Traditional marketing is intended to lead consumers to buying decisions. Therefore, over the years traditional marketing has used hard-sell tactics, psychology, and a sense of urgency (avoiding a loss or gaining a benefit) to sell products. “Buy today and save!” “Don’t miss out on this special offer!” “Show your pride with a new whatever!” When I speak of traditional media I’m talking about television, radio, and print. So, why do I say that traditional marketing isn’t dead it’s evolving?

How’s Marketing Changing?

So, how is marketing changing? You already know the answer because you are part of the change. Let me explain.

How much are you influenced by traditional marketing when you’re considering a purchase? Do you make purchases based on a TV, radio, or print ads? Or do you begin your vetting process online? How often does your search begin organically, searching for a product, not a company? Most consumers search for a product more often than they do a manufacturer or company. Forbes Consumer Research.

Traditional marketing can be used to keep a business or product in consumer’s minds. So, when they need the product, they remember the name, but hard sell advertising seldom accomplishes this. Because sharing facts, being useful, and broadcasting consumer testimonials do.

Be Useful

Every minute of every day consumers are asking questions that you and your business have the answers to. So, do the smart thing and share those answers. Not only through traditional marketing but with content marketing as well — blogs, white papers, case studies, video, and infographics. Have the answers to your prospects questions available wherever they search for them. Traditional marketing isn’t dead, but hard sell is.

Cultivate Advocates

So, how critical are online reviews and testimonials? According to Forbes.com, “The number of online consumers who read and trust online reviews is increasing. According to a survey by BrightLocal, 88 percent of consumers trust online reviews as much as a personal recommendation—which is astounding, considering most online reviews are posted by total strangers. The same survey found that only 12 percent of the population did not regularly read reviews for consumer products.”  — Forbes: How Important are Reviews to Online Marketing?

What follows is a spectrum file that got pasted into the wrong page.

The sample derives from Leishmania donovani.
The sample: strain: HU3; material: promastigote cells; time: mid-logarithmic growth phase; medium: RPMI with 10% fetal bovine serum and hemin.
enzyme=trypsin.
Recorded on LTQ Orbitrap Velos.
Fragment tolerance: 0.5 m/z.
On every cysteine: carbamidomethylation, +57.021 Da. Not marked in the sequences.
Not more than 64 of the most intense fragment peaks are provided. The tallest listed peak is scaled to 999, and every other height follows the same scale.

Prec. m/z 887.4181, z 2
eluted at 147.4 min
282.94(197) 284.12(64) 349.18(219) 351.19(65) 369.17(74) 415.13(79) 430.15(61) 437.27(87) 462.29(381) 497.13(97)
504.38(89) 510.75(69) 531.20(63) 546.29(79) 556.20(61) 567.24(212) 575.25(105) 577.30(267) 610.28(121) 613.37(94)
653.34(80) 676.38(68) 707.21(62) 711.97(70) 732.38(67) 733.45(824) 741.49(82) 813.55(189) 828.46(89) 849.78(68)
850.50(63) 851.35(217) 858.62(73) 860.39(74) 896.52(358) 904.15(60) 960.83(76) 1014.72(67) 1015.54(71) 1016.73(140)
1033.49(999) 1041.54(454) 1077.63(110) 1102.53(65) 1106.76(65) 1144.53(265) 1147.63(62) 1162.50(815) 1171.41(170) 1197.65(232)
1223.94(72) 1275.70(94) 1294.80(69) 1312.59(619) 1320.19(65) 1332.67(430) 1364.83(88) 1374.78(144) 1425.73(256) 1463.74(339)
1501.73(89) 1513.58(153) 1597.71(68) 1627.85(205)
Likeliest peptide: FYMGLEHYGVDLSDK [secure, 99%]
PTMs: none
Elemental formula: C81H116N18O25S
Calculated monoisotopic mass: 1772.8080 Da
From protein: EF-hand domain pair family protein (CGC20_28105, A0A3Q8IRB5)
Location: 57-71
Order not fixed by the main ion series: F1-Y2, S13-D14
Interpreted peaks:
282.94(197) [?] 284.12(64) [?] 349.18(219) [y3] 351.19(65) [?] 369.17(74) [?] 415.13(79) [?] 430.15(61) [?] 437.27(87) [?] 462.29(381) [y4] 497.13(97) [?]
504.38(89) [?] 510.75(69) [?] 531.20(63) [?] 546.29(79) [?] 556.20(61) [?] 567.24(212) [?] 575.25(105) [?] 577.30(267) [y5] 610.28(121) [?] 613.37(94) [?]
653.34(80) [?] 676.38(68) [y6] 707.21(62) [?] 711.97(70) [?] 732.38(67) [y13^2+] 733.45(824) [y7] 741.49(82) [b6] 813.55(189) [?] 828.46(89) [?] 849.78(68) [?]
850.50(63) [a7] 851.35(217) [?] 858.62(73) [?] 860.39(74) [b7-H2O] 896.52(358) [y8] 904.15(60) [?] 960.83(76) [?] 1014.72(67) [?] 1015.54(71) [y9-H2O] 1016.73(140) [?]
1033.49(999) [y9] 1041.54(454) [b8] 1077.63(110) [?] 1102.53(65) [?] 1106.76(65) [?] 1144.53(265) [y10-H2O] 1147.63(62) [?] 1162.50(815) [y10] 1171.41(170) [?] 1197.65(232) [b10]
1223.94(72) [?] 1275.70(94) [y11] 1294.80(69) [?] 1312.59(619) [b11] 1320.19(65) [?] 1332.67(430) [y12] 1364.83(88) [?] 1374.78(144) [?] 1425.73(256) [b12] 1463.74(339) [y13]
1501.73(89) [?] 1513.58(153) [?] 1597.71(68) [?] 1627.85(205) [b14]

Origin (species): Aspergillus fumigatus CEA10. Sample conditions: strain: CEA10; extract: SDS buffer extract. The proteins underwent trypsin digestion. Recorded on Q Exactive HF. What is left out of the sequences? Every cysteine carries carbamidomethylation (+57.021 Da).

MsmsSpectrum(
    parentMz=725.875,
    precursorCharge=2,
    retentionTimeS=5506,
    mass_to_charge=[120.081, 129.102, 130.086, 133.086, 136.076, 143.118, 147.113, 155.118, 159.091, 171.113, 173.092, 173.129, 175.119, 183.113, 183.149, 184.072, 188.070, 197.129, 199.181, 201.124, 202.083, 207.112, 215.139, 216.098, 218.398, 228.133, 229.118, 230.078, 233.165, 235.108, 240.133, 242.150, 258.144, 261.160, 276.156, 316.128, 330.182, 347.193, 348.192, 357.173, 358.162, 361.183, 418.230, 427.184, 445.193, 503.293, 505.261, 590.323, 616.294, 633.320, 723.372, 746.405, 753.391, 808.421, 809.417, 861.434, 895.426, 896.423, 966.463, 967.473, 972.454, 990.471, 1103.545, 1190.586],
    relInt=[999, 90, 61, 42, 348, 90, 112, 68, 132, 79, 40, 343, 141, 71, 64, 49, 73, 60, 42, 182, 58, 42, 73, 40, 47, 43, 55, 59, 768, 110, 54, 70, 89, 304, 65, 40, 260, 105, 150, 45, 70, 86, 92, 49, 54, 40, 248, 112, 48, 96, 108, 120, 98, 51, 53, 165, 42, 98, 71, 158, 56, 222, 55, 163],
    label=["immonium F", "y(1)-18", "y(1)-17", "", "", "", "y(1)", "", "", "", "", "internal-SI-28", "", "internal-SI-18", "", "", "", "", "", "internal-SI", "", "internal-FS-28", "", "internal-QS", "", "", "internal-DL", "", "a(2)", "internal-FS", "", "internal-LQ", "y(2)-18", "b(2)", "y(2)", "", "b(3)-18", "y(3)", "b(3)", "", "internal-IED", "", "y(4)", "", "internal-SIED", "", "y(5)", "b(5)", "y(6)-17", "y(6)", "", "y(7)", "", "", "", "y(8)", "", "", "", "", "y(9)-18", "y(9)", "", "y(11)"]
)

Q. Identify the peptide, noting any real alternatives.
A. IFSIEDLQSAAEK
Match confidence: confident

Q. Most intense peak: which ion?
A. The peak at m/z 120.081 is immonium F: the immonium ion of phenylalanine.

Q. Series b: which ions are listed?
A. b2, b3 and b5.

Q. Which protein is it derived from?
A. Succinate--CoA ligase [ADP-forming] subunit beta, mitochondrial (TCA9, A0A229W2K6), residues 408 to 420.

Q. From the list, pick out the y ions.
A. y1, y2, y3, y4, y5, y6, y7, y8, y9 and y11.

Ask your loyal customers for testimonials. Develop customer relationships where clients become advocates and evangelists. Is it okay to ask for their help? Yes, it is. “Today consumers and businesses alike vet companies online before making contact. Give potential customers the content they need to choose your organization by seeking and sharing testimonials. Not only should companies solicit reviews from customers it should be part of their marketing strategy. Of course, to be able to ask for testimonials you must offer a superior product and outstanding customer service. Do you request reviews from your users?” —  Should Your Business Solicit Testimonials?

What’s Your Marketing Plan? 

It has been my experience that too often, in small business, marketing is little more than throwing a dart at a wall and hoping it sticks. Does that sound harsh? Do your marketers do things because it’s expected or do they have a plan?

For example, does your organization have social media accounts? Is there a thought process and a reason behind each account? Do you have Twitter, Facebook, and LinkedIn accounts? Have you recently added Snapchat and Instagram? Do you know why? Is there a reason other than … because networks? Some networks may not reach your audience, “… if we look at the age of Instagram users does it fit your target audience? Here are the numbers from Sprout Social

Breakdown of the percentage of online adults who use Instagram by age:

  • 53% of 18–29-year olds use Instagram.
  • 25% of 30–49-year olds use Instagram.
  • 11% of 50–64-year olds use Instagram.
  • 6% of people 65+ use Instagram.” —  Should Your B2B use Instagram?